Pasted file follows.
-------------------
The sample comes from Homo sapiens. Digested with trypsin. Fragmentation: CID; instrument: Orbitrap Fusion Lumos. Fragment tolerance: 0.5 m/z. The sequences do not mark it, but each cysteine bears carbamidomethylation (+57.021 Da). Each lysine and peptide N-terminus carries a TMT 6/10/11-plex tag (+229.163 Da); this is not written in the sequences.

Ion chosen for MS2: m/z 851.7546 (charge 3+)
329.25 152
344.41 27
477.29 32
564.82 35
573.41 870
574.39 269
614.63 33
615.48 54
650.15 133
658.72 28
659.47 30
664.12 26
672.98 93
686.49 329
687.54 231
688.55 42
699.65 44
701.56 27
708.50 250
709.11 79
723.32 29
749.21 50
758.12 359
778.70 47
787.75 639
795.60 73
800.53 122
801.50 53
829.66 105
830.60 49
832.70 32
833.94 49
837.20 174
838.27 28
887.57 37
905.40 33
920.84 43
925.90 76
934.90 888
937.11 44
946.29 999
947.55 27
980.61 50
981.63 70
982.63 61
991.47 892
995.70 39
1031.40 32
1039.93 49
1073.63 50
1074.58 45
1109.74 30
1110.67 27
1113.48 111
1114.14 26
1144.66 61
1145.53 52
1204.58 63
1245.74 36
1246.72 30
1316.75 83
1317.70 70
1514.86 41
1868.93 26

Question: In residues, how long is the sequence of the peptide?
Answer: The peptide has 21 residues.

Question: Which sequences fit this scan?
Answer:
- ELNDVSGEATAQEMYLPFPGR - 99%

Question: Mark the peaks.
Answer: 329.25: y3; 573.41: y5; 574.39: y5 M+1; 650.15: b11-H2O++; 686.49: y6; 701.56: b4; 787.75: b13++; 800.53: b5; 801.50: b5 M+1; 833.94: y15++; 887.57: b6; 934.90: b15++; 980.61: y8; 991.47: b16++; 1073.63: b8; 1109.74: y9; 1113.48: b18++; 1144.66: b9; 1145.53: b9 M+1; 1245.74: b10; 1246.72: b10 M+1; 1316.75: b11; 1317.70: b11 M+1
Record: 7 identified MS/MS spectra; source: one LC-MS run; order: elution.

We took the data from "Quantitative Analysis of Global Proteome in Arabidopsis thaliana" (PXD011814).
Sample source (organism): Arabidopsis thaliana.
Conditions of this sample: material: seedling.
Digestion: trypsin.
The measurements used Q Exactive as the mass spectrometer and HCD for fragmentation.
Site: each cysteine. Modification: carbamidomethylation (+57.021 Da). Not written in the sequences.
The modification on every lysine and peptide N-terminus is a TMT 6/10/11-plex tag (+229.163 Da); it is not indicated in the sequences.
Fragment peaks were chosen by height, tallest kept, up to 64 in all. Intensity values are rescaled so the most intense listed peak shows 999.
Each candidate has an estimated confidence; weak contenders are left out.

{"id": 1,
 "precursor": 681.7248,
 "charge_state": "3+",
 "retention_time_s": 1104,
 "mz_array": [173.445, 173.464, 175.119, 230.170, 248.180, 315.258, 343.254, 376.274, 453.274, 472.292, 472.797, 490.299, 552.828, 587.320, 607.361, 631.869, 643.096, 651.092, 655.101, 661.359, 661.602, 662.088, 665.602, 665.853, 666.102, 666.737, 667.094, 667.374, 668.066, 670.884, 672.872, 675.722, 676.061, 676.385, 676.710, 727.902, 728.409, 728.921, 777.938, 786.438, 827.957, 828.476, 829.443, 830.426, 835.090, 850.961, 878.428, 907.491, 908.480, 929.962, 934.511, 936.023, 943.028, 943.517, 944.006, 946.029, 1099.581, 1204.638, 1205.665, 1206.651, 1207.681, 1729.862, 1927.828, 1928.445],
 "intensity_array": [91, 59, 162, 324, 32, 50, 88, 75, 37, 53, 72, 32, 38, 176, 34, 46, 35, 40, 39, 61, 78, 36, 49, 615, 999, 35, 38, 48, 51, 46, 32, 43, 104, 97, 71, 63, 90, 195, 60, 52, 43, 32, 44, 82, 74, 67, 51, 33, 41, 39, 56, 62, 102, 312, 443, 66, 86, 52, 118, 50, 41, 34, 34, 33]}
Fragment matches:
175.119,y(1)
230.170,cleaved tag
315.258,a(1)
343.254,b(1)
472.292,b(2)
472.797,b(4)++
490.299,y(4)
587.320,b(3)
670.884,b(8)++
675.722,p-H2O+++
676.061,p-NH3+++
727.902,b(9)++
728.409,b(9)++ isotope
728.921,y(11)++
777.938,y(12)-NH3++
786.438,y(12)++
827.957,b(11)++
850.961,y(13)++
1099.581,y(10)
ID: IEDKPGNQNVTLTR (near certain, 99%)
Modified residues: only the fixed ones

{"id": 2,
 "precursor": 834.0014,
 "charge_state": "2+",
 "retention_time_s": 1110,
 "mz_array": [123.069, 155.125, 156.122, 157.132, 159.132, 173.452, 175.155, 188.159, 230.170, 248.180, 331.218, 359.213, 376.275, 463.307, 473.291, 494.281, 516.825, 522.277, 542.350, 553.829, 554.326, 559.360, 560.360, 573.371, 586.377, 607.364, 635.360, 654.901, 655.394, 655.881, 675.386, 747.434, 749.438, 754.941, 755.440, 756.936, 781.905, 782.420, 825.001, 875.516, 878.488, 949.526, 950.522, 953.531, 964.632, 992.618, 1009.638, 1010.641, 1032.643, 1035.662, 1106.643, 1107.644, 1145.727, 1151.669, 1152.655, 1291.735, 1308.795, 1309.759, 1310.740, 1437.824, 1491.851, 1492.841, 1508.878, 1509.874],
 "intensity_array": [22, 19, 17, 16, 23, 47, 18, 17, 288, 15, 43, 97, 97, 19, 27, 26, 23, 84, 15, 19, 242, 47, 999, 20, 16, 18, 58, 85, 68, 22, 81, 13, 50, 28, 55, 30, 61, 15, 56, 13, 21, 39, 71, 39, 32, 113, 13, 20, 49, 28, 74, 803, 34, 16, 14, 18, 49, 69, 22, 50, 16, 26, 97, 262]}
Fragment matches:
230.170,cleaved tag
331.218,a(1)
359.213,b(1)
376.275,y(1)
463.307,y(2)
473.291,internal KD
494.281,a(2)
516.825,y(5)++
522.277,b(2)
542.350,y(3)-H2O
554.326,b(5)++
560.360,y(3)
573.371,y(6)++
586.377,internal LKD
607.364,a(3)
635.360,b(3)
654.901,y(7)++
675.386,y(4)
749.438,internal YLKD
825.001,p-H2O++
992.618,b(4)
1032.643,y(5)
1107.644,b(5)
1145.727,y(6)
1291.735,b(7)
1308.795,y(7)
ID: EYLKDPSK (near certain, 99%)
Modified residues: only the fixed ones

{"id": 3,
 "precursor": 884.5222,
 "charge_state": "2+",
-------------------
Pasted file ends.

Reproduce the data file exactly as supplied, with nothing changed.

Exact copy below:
The sample comes from Homo sapiens. Digested with trypsin. Fragmentation: CID; instrument: Orbitrap Fusion Lumos. Fragment tolerance: 0.5 m/z. The sequences do not mark it, but each cysteine bears carbamidomethylation (+57.021 Da). Each lysine and peptide N-terminus carries a TMT 6/10/11-plex tag (+229.163 Da); this is not written in the sequences.

Ion chosen for MS2: m/z 851.7546 (charge 3+)
329.25 152
344.41 27
477.29 32
564.82 35
573.41 870
574.39 269
614.63 33
615.48 54
650.15 133
658.72 28
659.47 30
664.12 26
672.98 93
686.49 329
687.54 231
688.55 42
699.65 44
701.56 27
708.50 250
709.11 79
723.32 29
749.21 50
758.12 359
778.70 47
787.75 639
795.60 73
800.53 122
801.50 53
829.66 105
830.60 49
832.70 32
833.94 49
837.20 174
838.27 28
887.57 37
905.40 33
920.84 43
925.90 76
934.90 888
937.11 44
946.29 999
947.55 27
980.61 50
981.63 70
982.63 61
991.47 892
995.70 39
1031.40 32
1039.93 49
1073.63 50
1074.58 45
1109.74 30
1110.67 27
1113.48 111
1114.14 26
1144.66 61
1145.53 52
1204.58 63
1245.74 36
1246.72 30
1316.75 83
1317.70 70
1514.86 41
1868.93 26

Question: In residues, how long is the sequence of the peptide?
Answer: The peptide has 21 residues.

Question: Which sequences fit this scan?
Answer:
- ELNDVSGEATAQEMYLPFPGR - 99%

Question: Mark the peaks.
Answer: 329.25: y3; 573.41: y5; 574.39: y5 M+1; 650.15: b11-H2O++; 686.49: y6; 701.56: b4; 787.75: b13++; 800.53: b5; 801.50: b5 M+1; 833.94: y15++; 887.57: b6; 934.90: b15++; 980.61: y8; 991.47: b16++; 1073.63: b8; 1109.74: y9; 1113.48: b18++; 1144.66: b9; 1145.53: b9 M+1; 1245.74: b10; 1246.72: b10 M+1; 1316.75: b11; 1317.70: b11 M+1
Record: 7 identified MS/MS spectra; source: one LC-MS run; order: elution.

We took the data from "Quantitative Analysis of Global Proteome in Arabidopsis thaliana" (PXD011814).
Sample source (organism): Arabidopsis thaliana.
Conditions of this sample: material: seedling.
Digestion: trypsin.
The measurements used Q Exactive as the mass spectrometer and HCD for fragmentation.
Site: each cysteine. Modification: carbamidomethylation (+57.021 Da). Not written in the sequences.
The modification on every lysine and peptide N-terminus is a TMT 6/10/11-plex tag (+229.163 Da); it is not indicated in the sequences.
Fragment peaks were chosen by height, tallest kept, up to 64 in all. Intensity values are rescaled so the most intense listed peak shows 999.
Each candidate has an estimated confidence; weak contenders are left out.

{"id": 1,
 "precursor": 681.7248,
 "charge_state": "3+",
 "retention_time_s": 1104,
 "mz_array": [173.445, 173.464, 175.119, 230.170, 248.180, 315.258, 343.254, 376.274, 453.274, 472.292, 472.797, 490.299, 552.828, 587.320, 607.361, 631.869, 643.096, 651.092, 655.101, 661.359, 661.602, 662.088, 665.602, 665.853, 666.102, 666.737, 667.094, 667.374, 668.066, 670.884, 672.872, 675.722, 676.061, 676.385, 676.710, 727.902, 728.409, 728.921, 777.938, 786.438, 827.957, 828.476, 829.443, 830.426, 835.090, 850.961, 878.428, 907.491, 908.480, 929.962, 934.511, 936.023, 943.028, 943.517, 944.006, 946.029, 1099.581, 1204.638, 1205.665, 1206.651, 1207.681, 1729.862, 1927.828, 1928.445],
 "intensity_array": [91, 59, 162, 324, 32, 50, 88, 75, 37, 53, 72, 32, 38, 176, 34, 46, 35, 40, 39, 61, 78, 36, 49, 615, 999, 35, 38, 48, 51, 46, 32, 43, 104, 97, 71, 63, 90, 195, 60, 52, 43, 32, 44, 82, 74, 67, 51, 33, 41, 39, 56, 62, 102, 312, 443, 66, 86, 52, 118, 50, 41, 34, 34, 33]}
Fragment matches:
175.119,y(1)
230.170,cleaved tag
315.258,a(1)
343.254,b(1)
472.292,b(2)
472.797,b(4)++
490.299,y(4)
587.320,b(3)
670.884,b(8)++
675.722,p-H2O+++
676.061,p-NH3+++
727.902,b(9)++
728.409,b(9)++ isotope
728.921,y(11)++
777.938,y(12)-NH3++
786.438,y(12)++
827.957,b(11)++
850.961,y(13)++
1099.581,y(10)
ID: IEDKPGNQNVTLTR (near certain, 99%)
Modified residues: only the fixed ones

{"id": 2,
 "precursor": 834.0014,
 "charge_state": "2+",
 "retention_time_s": 1110,
 "mz_array": [123.069, 155.125, 156.122, 157.132, 159.132, 173.452, 175.155, 188.159, 230.170, 248.180, 331.218, 359.213, 376.275, 463.307, 473.291, 494.281, 516.825, 522.277, 542.350, 553.829, 554.326, 559.360, 560.360, 573.371, 586.377, 607.364, 635.360, 654.901, 655.394, 655.881, 675.386, 747.434, 749.438, 754.941, 755.440, 756.936, 781.905, 782.420, 825.001, 875.516, 878.488, 949.526, 950.522, 953.531, 964.632, 992.618, 1009.638, 1010.641, 1032.643, 1035.662, 1106.643, 1107.644, 1145.727, 1151.669, 1152.655, 1291.735, 1308.795, 1309.759, 1310.740, 1437.824, 1491.851, 1492.841, 1508.878, 1509.874],
 "intensity_array": [22, 19, 17, 16, 23, 47, 18, 17, 288, 15, 43, 97, 97, 19, 27, 26, 23, 84, 15, 19, 242, 47, 999, 20, 16, 18, 58, 85, 68, 22, 81, 13, 50, 28, 55, 30, 61, 15, 56, 13, 21, 39, 71, 39, 32, 113, 13, 20, 49, 28, 74, 803, 34, 16, 14, 18, 49, 69, 22, 50, 16, 26, 97, 262]}
Fragment matches:
230.170,cleaved tag
331.218,a(1)
359.213,b(1)
376.275,y(1)
463.307,y(2)
473.291,internal KD
494.281,a(2)
516.825,y(5)++
522.277,b(2)
542.350,y(3)-H2O
554.326,b(5)++
560.360,y(3)
573.371,y(6)++
586.377,internal LKD
607.364,a(3)
635.360,b(3)
654.901,y(7)++
675.386,y(4)
749.438,internal YLKD
825.001,p-H2O++
992.618,b(4)
1032.643,y(5)
1107.644,b(5)
1145.727,y(6)
1291.735,b(7)
1308.795,y(7)
ID: EYLKDPSK (near certain, 99%)
Modified residues: only the fixed ones

{"id": 3,
 "precursor": 884.5222,
 "charge_state": "2+",